Shooting renews safety concerns at Yuba-Sutter schools
Children in the Yuba-Sutter area returned to what was a relatively quiet day at school Monday, the first day back since a gunman killed 26 people at an elementary school in Connecticut.
Several schools in the area held meetings before classes started to talk about the effects the Sandy Hook Elementary shooting may have had on classrooms. Among the topics of discussion was school safety.
"There are a few kids that are having a hard time," said Bruce Morton, director of student welfare and attendance at Yuba City Unified School District. "And there's a little bit of uneasiness about coming to school."
Administrators from several schools said that aside from a few concerned parents and students, Monday mostly functioned as a typical school day. The only difference was that lockdown procedures — which go into effect when schools are faced with extremely violent behavior — were being thoroughly reviewed and discussed.
In terms of maintaining student safety, Morton said the district is not doing anything unusual.
"If something like this happens, we are ready for it in our safety plan," he said.
The safety plan is built around keeping kids safe, Morton said. Schools practice lockdown drills throughout the year to be fully prepared if a school were to come under attack.
But Morton still said there is room for improvement.
"Can we get better? Yeah, we can," he said. "And that's what we're going to strive for."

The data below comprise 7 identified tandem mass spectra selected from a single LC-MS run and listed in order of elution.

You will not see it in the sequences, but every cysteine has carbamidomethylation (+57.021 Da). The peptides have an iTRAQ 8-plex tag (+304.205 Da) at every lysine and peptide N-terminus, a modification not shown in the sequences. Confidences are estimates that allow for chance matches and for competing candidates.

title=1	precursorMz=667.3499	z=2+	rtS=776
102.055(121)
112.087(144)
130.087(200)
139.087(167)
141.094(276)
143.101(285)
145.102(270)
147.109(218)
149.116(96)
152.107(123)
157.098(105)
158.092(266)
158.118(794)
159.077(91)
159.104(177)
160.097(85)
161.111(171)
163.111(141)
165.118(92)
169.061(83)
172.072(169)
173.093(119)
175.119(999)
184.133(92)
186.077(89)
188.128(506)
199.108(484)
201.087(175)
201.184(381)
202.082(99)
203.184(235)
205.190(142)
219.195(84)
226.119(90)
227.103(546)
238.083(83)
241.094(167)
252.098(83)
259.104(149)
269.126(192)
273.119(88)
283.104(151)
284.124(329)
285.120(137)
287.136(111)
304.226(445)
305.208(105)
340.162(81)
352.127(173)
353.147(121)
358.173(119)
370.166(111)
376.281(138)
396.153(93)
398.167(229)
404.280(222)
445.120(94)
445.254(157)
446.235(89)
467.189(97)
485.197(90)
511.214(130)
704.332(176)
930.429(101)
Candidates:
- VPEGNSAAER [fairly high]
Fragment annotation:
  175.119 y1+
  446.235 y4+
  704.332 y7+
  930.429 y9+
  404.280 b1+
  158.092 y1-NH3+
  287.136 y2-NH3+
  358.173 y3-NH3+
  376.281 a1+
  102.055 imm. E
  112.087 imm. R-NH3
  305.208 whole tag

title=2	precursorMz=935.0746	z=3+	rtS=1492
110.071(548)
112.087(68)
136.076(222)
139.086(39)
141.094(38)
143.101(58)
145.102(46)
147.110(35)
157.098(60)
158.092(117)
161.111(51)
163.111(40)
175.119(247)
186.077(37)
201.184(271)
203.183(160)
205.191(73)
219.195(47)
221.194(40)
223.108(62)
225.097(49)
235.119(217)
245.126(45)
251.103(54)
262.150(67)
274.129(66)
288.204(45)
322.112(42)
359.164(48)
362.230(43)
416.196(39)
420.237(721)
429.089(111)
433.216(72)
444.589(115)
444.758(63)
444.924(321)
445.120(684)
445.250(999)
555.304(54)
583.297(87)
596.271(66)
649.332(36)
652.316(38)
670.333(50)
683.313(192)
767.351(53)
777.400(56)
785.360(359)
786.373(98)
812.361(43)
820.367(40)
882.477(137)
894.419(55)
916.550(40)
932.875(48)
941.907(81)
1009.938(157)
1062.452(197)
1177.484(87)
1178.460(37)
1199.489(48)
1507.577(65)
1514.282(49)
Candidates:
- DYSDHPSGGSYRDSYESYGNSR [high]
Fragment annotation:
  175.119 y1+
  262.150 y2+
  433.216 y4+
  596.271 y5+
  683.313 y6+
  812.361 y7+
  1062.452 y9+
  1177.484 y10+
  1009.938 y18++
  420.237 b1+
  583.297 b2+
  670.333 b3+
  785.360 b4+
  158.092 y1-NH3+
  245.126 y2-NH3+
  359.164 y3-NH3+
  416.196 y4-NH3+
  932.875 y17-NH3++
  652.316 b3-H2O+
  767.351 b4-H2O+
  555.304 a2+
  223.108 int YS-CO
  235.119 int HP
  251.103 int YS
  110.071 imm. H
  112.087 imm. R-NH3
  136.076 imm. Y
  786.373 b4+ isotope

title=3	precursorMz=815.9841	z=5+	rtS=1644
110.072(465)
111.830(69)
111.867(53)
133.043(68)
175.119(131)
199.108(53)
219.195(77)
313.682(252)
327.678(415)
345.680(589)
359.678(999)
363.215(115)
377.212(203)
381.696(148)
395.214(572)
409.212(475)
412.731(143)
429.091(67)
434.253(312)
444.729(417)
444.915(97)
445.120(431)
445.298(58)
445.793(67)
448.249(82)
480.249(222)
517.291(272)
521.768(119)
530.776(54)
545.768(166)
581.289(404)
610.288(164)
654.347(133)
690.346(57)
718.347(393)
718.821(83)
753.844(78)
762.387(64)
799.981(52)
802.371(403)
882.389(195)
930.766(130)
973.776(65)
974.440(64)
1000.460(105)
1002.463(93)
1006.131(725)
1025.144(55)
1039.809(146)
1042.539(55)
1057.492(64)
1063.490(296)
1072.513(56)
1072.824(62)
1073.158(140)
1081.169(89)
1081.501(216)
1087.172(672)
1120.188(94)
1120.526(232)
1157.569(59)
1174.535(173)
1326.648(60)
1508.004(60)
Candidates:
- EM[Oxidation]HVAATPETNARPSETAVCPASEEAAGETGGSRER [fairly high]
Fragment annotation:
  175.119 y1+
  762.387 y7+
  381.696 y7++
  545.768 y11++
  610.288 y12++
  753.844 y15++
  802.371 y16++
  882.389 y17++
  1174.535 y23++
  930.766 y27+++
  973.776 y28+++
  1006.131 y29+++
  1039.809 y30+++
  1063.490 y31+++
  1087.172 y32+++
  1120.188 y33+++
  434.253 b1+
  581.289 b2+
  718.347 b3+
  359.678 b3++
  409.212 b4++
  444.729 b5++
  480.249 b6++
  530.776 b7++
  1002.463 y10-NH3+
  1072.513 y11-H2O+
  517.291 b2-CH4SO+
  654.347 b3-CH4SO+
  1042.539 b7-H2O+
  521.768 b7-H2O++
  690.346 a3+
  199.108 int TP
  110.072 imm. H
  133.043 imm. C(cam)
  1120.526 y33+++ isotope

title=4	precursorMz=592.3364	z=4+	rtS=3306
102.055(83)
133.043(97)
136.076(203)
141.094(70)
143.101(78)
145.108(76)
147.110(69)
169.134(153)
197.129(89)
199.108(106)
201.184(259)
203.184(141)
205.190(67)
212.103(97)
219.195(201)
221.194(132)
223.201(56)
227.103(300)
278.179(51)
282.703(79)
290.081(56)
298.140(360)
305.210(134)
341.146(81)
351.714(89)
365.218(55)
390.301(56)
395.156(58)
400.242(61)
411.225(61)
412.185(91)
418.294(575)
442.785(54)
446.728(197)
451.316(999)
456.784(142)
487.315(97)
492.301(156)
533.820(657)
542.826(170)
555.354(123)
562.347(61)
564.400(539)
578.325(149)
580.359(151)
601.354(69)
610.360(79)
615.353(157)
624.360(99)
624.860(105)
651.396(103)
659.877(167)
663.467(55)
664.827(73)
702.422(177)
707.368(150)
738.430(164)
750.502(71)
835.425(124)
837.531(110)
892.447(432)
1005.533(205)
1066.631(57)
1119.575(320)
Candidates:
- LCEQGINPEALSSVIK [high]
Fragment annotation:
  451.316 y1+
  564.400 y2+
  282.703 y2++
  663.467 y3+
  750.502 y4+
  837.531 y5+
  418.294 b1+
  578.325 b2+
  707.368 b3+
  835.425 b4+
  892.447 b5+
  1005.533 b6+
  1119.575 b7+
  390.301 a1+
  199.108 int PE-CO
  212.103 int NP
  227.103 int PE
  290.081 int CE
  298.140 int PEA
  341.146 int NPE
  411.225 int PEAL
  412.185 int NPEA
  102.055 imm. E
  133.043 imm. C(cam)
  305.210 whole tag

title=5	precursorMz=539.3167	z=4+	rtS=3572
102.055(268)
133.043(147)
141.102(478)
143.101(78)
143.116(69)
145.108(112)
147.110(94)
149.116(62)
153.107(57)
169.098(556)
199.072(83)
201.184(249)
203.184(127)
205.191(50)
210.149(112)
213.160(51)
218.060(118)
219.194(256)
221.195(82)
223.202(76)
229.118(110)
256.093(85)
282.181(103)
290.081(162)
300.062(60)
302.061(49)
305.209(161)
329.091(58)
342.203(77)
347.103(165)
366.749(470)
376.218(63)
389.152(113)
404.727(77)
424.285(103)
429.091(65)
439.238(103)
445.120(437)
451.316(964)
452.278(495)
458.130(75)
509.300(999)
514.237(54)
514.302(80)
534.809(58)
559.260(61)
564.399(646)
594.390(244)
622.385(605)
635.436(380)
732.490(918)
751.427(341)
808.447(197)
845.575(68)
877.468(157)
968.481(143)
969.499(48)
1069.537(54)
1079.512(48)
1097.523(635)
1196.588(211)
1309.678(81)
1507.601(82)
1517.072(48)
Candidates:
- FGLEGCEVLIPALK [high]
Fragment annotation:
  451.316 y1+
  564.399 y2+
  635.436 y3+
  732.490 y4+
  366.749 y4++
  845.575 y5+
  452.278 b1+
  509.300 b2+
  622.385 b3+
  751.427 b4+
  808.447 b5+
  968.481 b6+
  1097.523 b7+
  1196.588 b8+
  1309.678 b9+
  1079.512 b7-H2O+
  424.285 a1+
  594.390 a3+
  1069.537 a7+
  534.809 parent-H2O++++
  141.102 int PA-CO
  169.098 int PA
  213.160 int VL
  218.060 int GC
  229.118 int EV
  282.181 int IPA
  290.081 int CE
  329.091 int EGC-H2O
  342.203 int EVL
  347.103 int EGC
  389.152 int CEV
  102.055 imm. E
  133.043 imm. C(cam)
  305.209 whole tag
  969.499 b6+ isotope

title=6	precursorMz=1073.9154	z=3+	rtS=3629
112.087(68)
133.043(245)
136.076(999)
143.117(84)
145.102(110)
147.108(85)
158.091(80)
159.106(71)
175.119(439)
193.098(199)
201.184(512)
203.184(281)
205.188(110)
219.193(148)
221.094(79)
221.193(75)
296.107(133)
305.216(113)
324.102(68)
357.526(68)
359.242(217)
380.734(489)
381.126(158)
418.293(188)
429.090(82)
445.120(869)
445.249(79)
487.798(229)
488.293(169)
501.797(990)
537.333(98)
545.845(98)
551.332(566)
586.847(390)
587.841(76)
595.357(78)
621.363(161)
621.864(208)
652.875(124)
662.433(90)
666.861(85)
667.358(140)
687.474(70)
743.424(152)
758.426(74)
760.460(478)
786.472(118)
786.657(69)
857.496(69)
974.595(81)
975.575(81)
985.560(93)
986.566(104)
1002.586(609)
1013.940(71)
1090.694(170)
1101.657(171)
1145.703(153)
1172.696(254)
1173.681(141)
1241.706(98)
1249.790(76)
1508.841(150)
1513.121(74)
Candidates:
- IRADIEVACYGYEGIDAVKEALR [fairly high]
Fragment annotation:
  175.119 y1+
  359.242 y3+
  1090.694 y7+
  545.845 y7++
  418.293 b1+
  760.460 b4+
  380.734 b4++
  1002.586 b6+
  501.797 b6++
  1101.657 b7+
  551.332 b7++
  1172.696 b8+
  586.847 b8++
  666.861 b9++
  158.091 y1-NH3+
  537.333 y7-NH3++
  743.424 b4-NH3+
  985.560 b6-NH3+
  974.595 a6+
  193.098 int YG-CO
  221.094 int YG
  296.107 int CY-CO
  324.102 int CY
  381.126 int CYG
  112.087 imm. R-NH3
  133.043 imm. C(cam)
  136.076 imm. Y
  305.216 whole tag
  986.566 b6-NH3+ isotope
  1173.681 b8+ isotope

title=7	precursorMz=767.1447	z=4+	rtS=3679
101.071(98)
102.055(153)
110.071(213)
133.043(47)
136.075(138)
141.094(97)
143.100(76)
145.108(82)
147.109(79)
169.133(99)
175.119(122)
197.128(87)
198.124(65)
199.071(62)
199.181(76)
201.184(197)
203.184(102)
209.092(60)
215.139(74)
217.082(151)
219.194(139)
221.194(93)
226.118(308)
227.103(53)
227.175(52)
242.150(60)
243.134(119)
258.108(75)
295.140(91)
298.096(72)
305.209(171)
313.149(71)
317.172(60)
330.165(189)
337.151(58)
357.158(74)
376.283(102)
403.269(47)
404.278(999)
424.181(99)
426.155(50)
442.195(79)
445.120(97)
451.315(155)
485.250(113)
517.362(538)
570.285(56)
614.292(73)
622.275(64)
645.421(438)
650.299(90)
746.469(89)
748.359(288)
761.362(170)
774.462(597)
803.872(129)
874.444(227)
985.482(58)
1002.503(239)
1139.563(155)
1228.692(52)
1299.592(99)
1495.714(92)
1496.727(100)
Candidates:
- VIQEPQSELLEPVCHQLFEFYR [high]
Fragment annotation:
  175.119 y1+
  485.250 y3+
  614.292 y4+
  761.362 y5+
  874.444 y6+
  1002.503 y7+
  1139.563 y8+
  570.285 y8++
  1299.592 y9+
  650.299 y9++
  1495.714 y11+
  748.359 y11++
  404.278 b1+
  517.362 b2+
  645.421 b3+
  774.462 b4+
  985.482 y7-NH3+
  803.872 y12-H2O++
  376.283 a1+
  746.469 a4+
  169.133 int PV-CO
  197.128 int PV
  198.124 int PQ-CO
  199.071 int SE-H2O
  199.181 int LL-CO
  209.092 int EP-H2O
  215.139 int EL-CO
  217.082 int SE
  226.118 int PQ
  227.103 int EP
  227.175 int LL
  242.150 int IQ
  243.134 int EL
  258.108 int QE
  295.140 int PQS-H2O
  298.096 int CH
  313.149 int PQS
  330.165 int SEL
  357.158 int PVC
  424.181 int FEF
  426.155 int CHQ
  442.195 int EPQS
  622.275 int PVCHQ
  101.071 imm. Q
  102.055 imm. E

In the Marysville Joint Unified School District, parents of students at Browns Valley Elementary School received a letter from Principal Lisa Goodman on Monday that expressed the importance of student safety.
"Please be assured that your child's safety is our greatest priority," the letter read.
Goodman said she wrote the letter because she felt she needed to acknowledge the events that happened in Connecticut, so that parents knew the school was taking the proper precautions.
As for students, school went on without mention of Sandy Hook from teachers or administrators. Counselors were available if students needed to talk.
Erica Shaver, a mother of two Browns Valley students and librarian at McKenney Intermediate School, said it was hard not to think about the Sandy Hook shooting when she dropped off her 6- and 9-year-olds at school.
She couldn't stop thinking about how ironic it was that McKenney had a lockdown drill two days before the shooting, she said.
"It was a little too close for comfort," Shaver said.
But Monday went by like most Mondays do, she said.
Although, there was one difference.
"I gave them an extra long hug and told them I love them before I sent them off to school," she said.